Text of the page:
It’s dark as a dungeon and damp as the dew,
Where danger is doubled and pleasures are few,
Where the rain never falls and the sun never shines
It’s dark as a dungeon way down in the mine.
On 21 October 1966 in the Welsh village of Aberfan people were going about their business until a sudden thunderous noise alerted them to the collapse of the colliery tip caused by a build-up of water in the accumulated rock and shale. Over 40,000 cubic metres of debris suddenly slid downhill and engulfed the Pantglas Junior School and about 20 houses in the village before coming to rest.
Rescue efforts, which were hampered by more debris coming down the mountain, lasted for a week.The catastrophe claimed the lives of 116 children and 28 adults who died from impact or suffocation. The official inquiry blamed the National Coal Board for extreme negligence, and parliament passed new legislation about public safety in relation to mines and quarries.
Stone memorials were erected in Aberfan Cemetery for the majority of the victims after the disaster.
The worst coal mining disaster in history occurred on 26 April 1942 in the coal mine, located near Benxi in the Liaoning province of China. It was caused by a mixture of gas and coal dust which created a fatal explosion underground shooting fire out of the mine shaft entrance. To deprive the fire of oxygen, the ventilation system was shut off and the pit head was sealed. An electric fence was erected around the pit to prevent relatives of the miners from entering. The catastrophe claimed 1,549 lives. It took workers ten days to remove all the corpses and rubble from the shaft. The dead were buried in a mass grave nearby. Later, the Japanese erected a monument to the dead which stated the number of dead to be 1327.
The second deadliest coal mining disaster in history occurred in France. The catastrophe occurred on 10 March 1906 due to a massive explosion sparked by an underground fire in one of the pits of the Courrieres Colliery.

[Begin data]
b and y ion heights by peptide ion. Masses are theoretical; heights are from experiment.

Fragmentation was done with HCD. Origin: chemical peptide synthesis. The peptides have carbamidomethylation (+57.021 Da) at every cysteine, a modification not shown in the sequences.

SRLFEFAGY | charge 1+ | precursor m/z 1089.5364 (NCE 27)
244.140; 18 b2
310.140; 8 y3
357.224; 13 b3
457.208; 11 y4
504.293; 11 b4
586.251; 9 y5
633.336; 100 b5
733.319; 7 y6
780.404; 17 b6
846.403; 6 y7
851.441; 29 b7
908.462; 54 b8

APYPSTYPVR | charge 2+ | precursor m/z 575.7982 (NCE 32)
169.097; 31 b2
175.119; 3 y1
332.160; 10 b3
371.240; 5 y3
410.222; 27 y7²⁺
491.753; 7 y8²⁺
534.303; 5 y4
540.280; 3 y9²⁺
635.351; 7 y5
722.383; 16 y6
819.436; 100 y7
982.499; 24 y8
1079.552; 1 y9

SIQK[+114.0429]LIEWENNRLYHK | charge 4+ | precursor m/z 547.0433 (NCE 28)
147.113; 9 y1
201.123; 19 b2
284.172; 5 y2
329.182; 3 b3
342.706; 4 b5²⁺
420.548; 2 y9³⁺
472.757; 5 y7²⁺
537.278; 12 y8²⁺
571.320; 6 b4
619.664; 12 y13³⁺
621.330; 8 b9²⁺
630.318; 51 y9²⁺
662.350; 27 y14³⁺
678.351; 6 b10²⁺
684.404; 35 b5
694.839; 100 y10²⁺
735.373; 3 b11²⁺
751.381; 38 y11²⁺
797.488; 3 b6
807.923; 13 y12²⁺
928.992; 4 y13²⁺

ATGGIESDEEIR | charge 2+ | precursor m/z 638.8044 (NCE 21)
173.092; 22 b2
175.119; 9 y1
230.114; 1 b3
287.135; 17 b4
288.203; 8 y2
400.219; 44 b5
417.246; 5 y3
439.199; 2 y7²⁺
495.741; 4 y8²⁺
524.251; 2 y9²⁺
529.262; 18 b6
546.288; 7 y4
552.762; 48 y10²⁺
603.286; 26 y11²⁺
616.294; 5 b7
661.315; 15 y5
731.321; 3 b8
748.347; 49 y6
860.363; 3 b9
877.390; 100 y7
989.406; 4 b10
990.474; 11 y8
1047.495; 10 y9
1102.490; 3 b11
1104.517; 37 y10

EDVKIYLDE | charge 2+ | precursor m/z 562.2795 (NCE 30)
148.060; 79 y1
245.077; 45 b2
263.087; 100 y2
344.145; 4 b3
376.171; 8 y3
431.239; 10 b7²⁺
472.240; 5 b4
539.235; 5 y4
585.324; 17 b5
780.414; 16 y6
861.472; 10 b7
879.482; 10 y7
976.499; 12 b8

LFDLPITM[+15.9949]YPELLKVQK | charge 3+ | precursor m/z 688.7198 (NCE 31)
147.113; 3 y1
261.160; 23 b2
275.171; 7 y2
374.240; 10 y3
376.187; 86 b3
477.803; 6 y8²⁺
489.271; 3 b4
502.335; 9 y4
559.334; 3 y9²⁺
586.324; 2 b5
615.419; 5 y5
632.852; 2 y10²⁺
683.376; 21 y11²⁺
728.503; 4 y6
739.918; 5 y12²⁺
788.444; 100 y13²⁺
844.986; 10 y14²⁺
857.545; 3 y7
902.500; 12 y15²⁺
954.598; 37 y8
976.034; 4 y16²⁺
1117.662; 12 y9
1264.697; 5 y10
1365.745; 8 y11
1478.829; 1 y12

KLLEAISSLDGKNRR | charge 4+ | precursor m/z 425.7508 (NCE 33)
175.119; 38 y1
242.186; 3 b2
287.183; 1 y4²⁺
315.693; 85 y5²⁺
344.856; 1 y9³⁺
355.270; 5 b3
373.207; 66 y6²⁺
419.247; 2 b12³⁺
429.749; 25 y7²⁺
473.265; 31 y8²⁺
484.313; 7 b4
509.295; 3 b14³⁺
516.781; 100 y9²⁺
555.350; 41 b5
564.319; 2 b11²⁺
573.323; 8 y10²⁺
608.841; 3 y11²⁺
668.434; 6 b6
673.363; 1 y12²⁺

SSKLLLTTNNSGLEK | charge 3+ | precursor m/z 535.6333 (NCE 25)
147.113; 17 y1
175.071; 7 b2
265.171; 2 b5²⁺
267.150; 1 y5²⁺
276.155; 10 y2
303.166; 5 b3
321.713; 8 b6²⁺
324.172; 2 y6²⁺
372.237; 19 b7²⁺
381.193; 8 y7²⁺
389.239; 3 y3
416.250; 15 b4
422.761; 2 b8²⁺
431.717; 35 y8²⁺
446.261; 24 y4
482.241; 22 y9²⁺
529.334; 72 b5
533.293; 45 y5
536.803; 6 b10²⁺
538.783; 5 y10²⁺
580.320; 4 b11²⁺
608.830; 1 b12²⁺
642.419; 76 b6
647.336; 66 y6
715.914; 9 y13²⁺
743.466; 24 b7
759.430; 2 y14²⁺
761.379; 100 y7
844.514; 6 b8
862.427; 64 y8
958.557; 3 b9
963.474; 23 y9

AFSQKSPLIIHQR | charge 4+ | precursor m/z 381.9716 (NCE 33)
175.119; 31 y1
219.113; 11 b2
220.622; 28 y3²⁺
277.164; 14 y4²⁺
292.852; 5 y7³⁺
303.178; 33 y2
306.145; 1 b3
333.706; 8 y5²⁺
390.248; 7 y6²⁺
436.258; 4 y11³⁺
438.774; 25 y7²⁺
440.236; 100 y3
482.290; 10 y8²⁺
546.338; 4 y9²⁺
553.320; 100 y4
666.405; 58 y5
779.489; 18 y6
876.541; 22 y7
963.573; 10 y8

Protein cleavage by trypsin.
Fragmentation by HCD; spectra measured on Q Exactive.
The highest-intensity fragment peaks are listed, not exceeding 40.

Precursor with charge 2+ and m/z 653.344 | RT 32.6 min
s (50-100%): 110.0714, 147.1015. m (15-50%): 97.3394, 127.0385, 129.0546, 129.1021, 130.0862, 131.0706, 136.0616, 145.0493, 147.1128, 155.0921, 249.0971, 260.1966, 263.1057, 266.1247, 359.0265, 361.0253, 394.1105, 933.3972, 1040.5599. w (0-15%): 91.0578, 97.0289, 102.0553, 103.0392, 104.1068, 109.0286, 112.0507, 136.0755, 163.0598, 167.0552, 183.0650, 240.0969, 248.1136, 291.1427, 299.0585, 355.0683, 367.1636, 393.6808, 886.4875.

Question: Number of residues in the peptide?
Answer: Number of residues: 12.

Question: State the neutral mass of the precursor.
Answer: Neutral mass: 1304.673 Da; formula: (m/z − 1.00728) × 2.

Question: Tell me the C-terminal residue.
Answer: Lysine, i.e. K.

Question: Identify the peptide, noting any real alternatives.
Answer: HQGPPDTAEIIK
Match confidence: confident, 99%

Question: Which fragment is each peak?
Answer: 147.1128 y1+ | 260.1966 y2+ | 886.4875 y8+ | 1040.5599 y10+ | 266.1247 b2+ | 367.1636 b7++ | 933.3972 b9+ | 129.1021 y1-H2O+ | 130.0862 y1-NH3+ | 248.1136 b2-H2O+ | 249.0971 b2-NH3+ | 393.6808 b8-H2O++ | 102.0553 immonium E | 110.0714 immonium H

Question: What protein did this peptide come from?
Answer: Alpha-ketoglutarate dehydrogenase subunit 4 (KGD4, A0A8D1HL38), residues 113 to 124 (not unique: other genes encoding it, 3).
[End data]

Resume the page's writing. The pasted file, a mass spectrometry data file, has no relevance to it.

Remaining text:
The underground fire was detected the day before the explosion and ground openings were closed to starve the fire of oxygen. The following morning a huge underground explosion caused a blast on the surface that killed 1,099 comprised of miners as well as people on the surface.
The disaster led to strikes demonstrating against the mining company who continued to operate when the fire had been discovered, and the managers who stop searching for survivors after only three days.
Fraterville, TN, USA
On May 19, 1902 at 7:30am near Fraterville, Tennessee, an oil lamp sparked a methane explosion which killed 216 men (until that point there had been a total of 219 men in the town.) Hundreds of women were widowed, and approximately a thousand children were left fatherless.
A large monument containing the names of 184 identified miners killed in the explosion is encircled by concentric circles of 89 graves. It is known as the Fraterville Miners’ Circle and is located at Leach Cemetery in the nearby town of Coal Creek.
The bodies of 30 unidentified miners were buried in a mass grave not far from the mine. It is marked with a historical plaque on Slatestone Road in Briceville.
Route 116 which connects Fraterville and Briceville has been renamed “Fraterville Miners Memorial Highway” in honor of the victims of the mine explosion.